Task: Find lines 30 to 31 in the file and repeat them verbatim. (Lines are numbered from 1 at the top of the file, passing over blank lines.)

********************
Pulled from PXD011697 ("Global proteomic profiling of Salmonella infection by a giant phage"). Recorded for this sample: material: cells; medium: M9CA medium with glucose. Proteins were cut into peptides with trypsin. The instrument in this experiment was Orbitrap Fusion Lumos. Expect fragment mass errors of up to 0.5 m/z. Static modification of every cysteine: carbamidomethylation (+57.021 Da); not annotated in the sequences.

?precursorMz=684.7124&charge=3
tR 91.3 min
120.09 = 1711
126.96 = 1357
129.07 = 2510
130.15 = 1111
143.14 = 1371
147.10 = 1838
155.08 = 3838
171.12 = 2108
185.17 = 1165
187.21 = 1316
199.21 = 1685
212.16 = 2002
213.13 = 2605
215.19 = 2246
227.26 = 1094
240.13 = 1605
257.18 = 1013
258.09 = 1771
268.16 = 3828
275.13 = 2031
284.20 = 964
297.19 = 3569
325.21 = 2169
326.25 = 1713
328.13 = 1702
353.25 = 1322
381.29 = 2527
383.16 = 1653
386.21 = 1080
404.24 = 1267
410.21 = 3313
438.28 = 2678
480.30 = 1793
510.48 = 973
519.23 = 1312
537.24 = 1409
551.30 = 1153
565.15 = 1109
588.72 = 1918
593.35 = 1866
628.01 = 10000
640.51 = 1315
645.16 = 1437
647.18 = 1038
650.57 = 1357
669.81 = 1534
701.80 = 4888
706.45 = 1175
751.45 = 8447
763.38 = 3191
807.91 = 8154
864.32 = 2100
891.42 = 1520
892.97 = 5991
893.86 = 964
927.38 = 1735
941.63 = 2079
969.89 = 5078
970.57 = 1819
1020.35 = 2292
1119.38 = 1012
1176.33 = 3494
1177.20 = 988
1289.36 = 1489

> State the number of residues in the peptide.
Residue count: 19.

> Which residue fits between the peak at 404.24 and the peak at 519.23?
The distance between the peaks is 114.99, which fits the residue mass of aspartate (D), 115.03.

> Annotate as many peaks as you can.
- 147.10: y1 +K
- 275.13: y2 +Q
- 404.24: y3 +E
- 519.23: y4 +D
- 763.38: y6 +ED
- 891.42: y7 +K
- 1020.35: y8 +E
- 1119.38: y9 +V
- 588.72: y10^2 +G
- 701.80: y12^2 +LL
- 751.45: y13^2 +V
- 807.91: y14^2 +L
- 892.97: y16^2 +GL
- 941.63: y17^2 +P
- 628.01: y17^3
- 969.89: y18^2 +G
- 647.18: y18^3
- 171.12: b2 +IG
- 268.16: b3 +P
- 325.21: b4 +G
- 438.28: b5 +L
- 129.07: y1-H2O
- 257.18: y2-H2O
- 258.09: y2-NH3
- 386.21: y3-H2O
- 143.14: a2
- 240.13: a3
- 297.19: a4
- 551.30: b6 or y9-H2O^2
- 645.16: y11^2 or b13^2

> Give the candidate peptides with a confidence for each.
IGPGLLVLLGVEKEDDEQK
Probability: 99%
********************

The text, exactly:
381.29 = 2527
383.16 = 1653